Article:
Disorder Brings Unity To Far-Flung Disciplines

What can we learn about biological evolution by studying disordered magnetic materials? That kind of question—one that brings together fields that at first seem to have very little in common—might have seemed quite strange before this decade. But during the 1980s there has been a serious and growing effort by some scientists to tackle phenomena common to widely disparate disciplines. This effort has led.to a surprising cross-fertilization among fields that previously enjoyed littl

Daniel Stein
Dec 11, 1988

What can we learn about biological evolution by studying disordered magnetic materials? That kind of question—one that brings together fields that at first seem to have very little in common—might have seemed quite strange before this decade. But during the 1980s there has been a serious and growing effort by some scientists to tackle phenomena common to widely disparate disciplines. This effort has led.to a surprising cross-fertilization among fields that previously enjoyed little communication. Much of the work has been identified under the rubric “complex systems.”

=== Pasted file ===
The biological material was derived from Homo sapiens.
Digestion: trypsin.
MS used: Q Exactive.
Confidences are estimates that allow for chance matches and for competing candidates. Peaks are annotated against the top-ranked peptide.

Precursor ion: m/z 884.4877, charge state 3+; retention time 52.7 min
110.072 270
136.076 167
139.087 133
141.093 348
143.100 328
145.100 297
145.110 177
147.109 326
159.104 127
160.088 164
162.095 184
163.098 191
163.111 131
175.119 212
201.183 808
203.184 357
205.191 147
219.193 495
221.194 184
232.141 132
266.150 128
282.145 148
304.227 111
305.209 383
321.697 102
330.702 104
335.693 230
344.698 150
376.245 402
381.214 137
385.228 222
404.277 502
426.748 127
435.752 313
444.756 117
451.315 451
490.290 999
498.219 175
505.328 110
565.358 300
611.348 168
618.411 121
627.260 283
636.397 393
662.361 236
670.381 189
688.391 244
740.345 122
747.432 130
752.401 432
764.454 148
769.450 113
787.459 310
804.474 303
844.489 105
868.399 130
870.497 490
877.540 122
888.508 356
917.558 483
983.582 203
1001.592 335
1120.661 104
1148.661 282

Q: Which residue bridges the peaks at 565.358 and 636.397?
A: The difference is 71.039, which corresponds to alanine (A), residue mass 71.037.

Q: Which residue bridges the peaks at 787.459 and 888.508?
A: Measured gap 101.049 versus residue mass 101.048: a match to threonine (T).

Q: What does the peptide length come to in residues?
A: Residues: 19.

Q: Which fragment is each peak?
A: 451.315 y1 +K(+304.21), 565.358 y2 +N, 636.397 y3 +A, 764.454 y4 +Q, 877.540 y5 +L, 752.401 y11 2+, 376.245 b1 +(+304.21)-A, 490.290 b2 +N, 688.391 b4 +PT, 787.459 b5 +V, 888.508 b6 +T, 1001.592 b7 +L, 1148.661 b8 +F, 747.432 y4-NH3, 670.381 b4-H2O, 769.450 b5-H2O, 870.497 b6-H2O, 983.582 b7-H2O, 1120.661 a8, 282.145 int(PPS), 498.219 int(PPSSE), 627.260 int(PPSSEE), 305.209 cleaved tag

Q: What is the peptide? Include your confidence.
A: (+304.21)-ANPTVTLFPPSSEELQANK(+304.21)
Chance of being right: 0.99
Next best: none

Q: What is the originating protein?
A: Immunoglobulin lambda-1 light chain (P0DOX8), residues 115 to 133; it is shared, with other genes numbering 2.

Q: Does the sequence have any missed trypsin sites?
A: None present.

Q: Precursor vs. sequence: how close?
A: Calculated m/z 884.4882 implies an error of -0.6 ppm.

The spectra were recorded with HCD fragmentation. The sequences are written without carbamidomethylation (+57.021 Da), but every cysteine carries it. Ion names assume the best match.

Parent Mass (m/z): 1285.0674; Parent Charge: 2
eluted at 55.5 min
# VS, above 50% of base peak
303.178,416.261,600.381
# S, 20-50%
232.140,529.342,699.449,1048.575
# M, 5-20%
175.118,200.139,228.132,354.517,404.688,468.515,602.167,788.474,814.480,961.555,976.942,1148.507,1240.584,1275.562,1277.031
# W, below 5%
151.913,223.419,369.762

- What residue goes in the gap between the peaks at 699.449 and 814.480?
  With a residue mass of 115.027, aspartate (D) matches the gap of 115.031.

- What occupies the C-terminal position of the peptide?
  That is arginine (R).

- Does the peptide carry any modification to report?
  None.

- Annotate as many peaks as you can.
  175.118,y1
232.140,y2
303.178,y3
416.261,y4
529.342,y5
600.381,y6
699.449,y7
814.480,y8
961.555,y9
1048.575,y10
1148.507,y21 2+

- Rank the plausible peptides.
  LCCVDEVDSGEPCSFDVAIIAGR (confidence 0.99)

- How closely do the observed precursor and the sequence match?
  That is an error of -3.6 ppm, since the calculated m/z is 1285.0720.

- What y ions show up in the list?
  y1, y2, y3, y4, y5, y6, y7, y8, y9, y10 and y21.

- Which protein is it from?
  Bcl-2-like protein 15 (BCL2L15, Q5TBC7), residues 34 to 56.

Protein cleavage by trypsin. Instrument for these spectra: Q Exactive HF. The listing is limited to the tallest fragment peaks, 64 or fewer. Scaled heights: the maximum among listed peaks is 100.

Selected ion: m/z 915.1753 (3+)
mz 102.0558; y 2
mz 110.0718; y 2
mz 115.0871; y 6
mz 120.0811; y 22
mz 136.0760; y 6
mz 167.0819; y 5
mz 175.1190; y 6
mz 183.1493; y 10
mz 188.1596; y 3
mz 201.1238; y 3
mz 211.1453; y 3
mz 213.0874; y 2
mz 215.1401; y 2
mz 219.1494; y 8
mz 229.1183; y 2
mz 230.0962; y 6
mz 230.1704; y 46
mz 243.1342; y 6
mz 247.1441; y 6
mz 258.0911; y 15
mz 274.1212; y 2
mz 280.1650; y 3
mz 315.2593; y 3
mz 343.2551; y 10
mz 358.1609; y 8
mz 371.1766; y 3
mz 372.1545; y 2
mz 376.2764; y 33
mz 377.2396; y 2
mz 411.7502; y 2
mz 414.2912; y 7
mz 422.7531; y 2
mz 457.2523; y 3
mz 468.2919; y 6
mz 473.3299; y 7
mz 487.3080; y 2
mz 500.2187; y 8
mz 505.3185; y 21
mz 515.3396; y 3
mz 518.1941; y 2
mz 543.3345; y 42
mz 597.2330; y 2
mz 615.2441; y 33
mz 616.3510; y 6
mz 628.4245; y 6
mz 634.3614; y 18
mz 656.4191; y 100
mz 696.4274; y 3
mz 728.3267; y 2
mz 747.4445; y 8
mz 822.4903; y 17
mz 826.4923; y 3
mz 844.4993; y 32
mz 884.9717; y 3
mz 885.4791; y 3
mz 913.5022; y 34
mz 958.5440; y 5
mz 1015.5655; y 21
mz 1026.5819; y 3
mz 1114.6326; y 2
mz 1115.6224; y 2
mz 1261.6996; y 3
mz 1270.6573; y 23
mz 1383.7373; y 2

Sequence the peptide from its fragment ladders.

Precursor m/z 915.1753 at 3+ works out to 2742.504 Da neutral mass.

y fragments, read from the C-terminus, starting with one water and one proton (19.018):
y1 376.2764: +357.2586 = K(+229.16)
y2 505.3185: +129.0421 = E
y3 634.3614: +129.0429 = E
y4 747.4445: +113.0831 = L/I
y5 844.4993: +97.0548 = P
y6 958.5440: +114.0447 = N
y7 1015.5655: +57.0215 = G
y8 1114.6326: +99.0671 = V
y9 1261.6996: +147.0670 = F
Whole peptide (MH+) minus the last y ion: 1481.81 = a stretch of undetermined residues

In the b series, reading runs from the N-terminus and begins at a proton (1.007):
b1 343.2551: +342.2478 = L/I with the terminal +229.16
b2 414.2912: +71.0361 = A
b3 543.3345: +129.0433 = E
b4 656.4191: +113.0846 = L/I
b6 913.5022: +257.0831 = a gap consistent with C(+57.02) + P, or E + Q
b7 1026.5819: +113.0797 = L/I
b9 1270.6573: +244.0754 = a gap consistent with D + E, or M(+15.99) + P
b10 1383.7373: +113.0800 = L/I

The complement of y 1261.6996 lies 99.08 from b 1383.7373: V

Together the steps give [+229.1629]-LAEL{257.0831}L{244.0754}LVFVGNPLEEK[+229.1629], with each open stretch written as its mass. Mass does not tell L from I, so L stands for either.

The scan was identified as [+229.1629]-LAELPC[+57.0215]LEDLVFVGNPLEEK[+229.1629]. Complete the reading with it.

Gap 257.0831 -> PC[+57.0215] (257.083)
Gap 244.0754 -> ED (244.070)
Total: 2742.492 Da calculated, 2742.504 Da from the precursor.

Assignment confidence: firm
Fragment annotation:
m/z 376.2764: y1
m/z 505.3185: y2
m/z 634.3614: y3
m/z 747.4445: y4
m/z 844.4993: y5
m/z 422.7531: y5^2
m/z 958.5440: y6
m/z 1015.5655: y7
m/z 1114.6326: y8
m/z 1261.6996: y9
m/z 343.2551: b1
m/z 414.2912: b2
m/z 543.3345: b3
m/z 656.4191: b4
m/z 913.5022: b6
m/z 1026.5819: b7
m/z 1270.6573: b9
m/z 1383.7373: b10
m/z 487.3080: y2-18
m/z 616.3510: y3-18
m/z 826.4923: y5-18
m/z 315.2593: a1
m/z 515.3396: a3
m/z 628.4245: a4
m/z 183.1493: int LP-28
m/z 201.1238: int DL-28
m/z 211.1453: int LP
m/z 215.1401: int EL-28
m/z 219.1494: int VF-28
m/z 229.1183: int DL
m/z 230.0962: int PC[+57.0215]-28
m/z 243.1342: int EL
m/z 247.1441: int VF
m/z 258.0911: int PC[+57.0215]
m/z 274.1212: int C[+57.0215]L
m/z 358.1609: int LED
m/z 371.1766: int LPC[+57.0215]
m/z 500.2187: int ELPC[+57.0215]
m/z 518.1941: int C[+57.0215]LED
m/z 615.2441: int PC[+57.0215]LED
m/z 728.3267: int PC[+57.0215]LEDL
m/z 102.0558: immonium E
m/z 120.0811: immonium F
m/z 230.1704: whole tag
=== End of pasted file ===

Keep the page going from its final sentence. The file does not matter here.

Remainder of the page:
While the term “complex systems” has come into increasing use, there is still no consensus definition of what it means. Some use it to signify the now well-established area of chaos; others would be referring to cellular automata. The phrase complex systems has been used to denote disordered many-body systems, neural networks, “self-organizing” systems, adaptive algorithms—the list can go on and on. In the...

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